The dark matter of the brain

Discover Magazine has an excellent Carl Zimmer article on glial cells. They make up the majority of the brain’s volume but they get relatively little attention from the neuroscience community who would rather focus on the seemingly more lively neurons.

There’s a traditional format for these stories, that says that we used to think that glial cells were just ‘scaffolding’ for the brain that gave protected padding for the neurons, but now we are on the verge of a breakthrough in understanding what they do.

Here’s one from New Scientist in 1994, and a pdf of another from Scientific American in 2004.

One difficulty has been integrating the action of glial cells into the popular cognitive model of the brain that suggests that it works as an information processing device.

While there have been various discoveries about the biological function of glia, this is the first article I’ve read which gives a clear idea of how one type of glial cell, the astrocyte, might be involved in information processing.

For some brain scientists, these discoveries are puzzle pieces that are slowly fitting together into an exciting new picture of the brain. Piece one: Astrocytes can sense incoming signals. Piece two: They can respond with calcium waves. Piece three: They can produce outputs—neurotransmitters and perhaps even calcium waves that spread to other astrocytes. In other words, they have at least some of the requirements for processing information the way neurons do. Alfonso Araque, a neuroscientist at the Cajal Institute in Spain, and his colleagues make a case for a fourth piece. They find that two different stimulus signals can produce two different patterns of calcium waves (that is, two different responses) in an astrocyte. When they gave astrocytes both signals at once, the waves they produced in the cells was not just the sum of the two patterns. Instead, the astrocytes produced an entirely new pattern in response. That’s what neurons—and computers, for that matter—do.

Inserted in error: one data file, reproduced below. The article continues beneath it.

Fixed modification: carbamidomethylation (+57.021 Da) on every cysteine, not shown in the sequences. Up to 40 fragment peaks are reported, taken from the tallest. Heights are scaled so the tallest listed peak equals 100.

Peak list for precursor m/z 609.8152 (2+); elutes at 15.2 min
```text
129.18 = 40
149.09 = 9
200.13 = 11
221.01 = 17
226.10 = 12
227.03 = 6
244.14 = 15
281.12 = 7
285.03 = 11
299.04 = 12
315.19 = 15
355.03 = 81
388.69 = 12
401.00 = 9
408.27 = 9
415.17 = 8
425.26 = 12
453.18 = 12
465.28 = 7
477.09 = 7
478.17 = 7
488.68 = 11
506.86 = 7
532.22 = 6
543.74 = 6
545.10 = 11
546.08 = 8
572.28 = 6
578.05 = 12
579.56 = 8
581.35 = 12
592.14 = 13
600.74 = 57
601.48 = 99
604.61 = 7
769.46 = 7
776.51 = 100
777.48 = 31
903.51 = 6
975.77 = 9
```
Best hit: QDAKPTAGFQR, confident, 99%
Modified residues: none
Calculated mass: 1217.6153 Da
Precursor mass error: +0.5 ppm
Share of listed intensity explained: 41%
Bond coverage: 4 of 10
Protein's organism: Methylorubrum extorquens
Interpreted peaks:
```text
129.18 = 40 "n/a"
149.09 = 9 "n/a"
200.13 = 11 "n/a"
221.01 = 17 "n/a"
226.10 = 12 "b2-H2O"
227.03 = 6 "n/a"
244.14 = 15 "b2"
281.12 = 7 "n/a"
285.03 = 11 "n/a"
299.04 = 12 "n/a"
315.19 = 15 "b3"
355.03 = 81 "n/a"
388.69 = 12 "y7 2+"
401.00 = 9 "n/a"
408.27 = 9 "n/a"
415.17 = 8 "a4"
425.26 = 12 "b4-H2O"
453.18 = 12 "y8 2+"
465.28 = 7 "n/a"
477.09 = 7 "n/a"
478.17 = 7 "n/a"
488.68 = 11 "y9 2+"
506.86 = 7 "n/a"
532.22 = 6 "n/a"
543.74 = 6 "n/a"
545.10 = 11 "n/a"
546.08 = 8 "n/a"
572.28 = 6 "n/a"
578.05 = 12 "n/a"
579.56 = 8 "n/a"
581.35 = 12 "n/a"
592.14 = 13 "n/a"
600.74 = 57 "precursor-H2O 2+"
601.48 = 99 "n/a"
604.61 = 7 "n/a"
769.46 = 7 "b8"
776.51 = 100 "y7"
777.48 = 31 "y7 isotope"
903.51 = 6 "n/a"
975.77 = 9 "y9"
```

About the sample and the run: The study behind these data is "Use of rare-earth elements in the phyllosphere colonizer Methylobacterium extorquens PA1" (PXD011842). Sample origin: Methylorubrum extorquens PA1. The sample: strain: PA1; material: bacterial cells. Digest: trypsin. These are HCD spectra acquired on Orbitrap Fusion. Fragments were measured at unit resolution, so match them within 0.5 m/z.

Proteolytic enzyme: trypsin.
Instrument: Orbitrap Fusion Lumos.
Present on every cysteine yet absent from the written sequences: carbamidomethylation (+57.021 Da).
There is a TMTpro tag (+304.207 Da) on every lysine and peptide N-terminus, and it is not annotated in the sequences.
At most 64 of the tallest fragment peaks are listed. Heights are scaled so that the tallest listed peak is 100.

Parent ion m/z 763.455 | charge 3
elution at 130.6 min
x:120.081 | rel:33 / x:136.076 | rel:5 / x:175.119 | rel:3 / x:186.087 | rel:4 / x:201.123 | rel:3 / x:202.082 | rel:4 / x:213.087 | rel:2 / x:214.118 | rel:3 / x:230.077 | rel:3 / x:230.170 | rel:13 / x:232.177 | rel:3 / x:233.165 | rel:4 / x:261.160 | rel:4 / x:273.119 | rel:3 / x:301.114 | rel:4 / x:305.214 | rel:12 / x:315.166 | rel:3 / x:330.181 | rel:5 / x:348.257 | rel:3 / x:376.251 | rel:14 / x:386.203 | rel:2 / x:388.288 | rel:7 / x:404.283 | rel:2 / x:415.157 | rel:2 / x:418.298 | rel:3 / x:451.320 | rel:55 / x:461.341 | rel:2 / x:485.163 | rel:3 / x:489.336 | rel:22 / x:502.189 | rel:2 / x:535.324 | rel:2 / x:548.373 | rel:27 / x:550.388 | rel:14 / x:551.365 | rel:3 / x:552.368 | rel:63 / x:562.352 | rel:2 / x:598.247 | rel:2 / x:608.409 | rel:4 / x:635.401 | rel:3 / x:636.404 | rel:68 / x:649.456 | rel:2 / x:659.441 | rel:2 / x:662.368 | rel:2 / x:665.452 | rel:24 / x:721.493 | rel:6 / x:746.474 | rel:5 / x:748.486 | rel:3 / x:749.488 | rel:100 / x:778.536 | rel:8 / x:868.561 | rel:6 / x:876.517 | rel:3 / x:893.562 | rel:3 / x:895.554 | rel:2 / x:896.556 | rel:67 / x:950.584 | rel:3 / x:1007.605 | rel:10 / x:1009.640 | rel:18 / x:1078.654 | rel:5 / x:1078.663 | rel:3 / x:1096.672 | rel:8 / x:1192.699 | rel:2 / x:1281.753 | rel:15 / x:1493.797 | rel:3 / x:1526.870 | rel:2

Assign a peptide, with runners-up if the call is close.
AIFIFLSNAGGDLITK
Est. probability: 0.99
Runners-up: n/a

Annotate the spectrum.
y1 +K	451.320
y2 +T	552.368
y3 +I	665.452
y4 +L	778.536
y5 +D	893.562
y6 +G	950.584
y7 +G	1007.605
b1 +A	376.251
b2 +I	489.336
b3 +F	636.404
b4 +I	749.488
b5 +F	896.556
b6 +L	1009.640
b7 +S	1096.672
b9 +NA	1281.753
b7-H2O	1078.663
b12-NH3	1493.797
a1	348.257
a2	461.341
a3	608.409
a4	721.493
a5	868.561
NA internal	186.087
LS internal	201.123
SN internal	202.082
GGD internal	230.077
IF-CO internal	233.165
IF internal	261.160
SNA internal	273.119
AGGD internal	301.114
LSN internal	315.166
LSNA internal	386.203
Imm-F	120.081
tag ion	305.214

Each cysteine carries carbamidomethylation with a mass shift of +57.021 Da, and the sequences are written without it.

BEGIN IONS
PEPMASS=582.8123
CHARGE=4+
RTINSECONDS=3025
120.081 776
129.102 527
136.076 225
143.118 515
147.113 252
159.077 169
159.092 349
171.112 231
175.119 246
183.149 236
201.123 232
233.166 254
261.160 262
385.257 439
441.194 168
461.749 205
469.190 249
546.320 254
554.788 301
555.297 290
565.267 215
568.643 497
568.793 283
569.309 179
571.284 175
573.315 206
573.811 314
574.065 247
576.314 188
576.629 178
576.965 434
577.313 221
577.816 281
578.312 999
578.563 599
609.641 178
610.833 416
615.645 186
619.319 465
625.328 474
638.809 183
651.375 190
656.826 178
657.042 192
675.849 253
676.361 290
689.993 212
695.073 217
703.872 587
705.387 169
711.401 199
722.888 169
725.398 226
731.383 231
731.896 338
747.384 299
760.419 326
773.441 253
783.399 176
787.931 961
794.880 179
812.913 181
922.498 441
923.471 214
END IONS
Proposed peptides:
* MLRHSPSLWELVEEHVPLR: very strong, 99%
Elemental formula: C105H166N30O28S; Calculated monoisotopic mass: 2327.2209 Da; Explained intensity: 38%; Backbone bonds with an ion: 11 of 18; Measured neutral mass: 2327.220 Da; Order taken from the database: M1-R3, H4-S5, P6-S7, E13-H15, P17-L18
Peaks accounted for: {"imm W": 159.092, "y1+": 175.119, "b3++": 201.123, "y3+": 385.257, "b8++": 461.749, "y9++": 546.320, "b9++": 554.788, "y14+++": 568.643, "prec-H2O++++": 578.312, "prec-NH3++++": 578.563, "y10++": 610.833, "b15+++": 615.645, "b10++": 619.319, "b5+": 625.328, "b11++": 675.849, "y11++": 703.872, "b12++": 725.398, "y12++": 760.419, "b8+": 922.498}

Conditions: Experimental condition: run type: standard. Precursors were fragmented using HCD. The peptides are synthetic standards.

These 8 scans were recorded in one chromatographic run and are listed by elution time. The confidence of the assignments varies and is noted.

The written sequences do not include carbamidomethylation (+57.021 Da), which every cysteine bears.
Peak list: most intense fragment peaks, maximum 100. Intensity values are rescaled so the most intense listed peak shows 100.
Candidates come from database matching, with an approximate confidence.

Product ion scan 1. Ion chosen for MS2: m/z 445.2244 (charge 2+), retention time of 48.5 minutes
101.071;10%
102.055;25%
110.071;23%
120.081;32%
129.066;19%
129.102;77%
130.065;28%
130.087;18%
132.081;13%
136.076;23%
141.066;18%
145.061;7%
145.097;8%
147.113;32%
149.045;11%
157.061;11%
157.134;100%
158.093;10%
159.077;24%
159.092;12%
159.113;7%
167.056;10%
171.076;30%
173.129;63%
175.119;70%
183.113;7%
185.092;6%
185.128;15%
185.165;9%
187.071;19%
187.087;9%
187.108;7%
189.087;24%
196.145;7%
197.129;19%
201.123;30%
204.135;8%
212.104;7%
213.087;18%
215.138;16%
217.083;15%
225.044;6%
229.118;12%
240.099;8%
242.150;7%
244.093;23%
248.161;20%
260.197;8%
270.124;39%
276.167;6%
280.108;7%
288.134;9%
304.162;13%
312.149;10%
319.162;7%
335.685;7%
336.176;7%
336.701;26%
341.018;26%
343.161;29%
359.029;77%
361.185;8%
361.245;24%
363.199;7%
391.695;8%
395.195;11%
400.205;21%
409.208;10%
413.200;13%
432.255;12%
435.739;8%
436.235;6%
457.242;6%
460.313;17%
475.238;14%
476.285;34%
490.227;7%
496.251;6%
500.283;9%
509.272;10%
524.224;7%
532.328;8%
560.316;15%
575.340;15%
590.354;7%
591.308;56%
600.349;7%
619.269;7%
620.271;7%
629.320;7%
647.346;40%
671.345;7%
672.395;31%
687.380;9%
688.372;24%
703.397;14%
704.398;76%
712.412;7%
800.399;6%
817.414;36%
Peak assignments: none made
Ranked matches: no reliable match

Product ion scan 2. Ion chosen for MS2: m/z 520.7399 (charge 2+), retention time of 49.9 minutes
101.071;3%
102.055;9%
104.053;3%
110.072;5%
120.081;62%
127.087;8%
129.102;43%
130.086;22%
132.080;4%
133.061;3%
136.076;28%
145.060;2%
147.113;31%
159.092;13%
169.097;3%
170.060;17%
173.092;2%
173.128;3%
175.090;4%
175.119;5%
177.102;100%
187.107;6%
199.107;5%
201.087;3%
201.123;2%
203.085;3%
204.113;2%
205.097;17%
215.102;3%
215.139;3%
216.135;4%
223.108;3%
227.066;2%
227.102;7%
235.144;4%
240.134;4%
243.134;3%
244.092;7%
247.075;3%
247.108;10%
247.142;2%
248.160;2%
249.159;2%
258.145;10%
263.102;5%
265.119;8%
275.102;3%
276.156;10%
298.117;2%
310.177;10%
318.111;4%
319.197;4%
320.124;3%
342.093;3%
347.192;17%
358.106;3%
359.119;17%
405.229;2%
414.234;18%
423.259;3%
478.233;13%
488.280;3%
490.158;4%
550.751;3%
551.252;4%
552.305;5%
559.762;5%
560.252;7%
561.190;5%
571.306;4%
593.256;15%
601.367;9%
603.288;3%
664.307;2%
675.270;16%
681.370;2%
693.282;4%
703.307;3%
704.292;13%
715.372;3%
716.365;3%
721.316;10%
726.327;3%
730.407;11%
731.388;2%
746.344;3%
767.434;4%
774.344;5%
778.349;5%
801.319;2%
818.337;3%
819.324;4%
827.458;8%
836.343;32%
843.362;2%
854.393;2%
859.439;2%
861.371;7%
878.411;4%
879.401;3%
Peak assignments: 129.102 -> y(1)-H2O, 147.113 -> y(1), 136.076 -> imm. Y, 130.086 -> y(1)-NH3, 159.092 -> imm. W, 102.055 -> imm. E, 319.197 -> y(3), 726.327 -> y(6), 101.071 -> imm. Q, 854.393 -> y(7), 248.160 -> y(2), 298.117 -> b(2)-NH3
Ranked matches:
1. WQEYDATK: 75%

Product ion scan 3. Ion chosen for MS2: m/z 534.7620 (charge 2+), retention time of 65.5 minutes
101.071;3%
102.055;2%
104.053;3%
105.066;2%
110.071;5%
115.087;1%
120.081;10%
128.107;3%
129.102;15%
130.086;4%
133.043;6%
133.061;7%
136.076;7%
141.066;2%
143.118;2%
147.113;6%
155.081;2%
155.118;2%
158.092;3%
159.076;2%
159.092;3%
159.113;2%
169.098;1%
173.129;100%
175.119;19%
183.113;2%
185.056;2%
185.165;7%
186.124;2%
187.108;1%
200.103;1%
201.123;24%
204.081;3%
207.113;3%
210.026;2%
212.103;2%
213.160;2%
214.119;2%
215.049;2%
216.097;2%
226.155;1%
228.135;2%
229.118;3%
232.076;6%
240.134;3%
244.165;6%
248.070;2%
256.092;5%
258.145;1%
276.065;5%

If astrocytes really do process information, that would be a major addition to the brain’s computing power. After all, there are many more astrocytes in the brain than there are neurons. Perhaps, some scientists have speculated, astrocytes carry out their own computing. Instead of the digital code of voltage spikes that neurons use, astrocytes may act more like an analog network, encoding information in slowly rising and falling waves of calcium. In his new book, The Root of Thought, neuroscientist Andrew Koob suggests that conversations among astrocytes may be responsible for “our creative and imaginative existence as human beings.”

Obviously this is based on the idea that we need to fit new biological findings into the computational model, rather than fitting our model of the mind into the biology, but that’s a whole different battle.

Link to Discover article ‘The Dark Matter of the Human Brain’.

One Comment

  1. kcbrady
    Posted August 24, 2009 at 3:14 pm | Permalink

    “Obviously this is based on the idea that we need to fit new biological findings into the computational model, rather than fitting our model of the mind into the biology, but that’s a whole different battle.”
    Hmmm … now that’s interesting. Care to expand on it? Have you read Andy Clark’s “Being There?”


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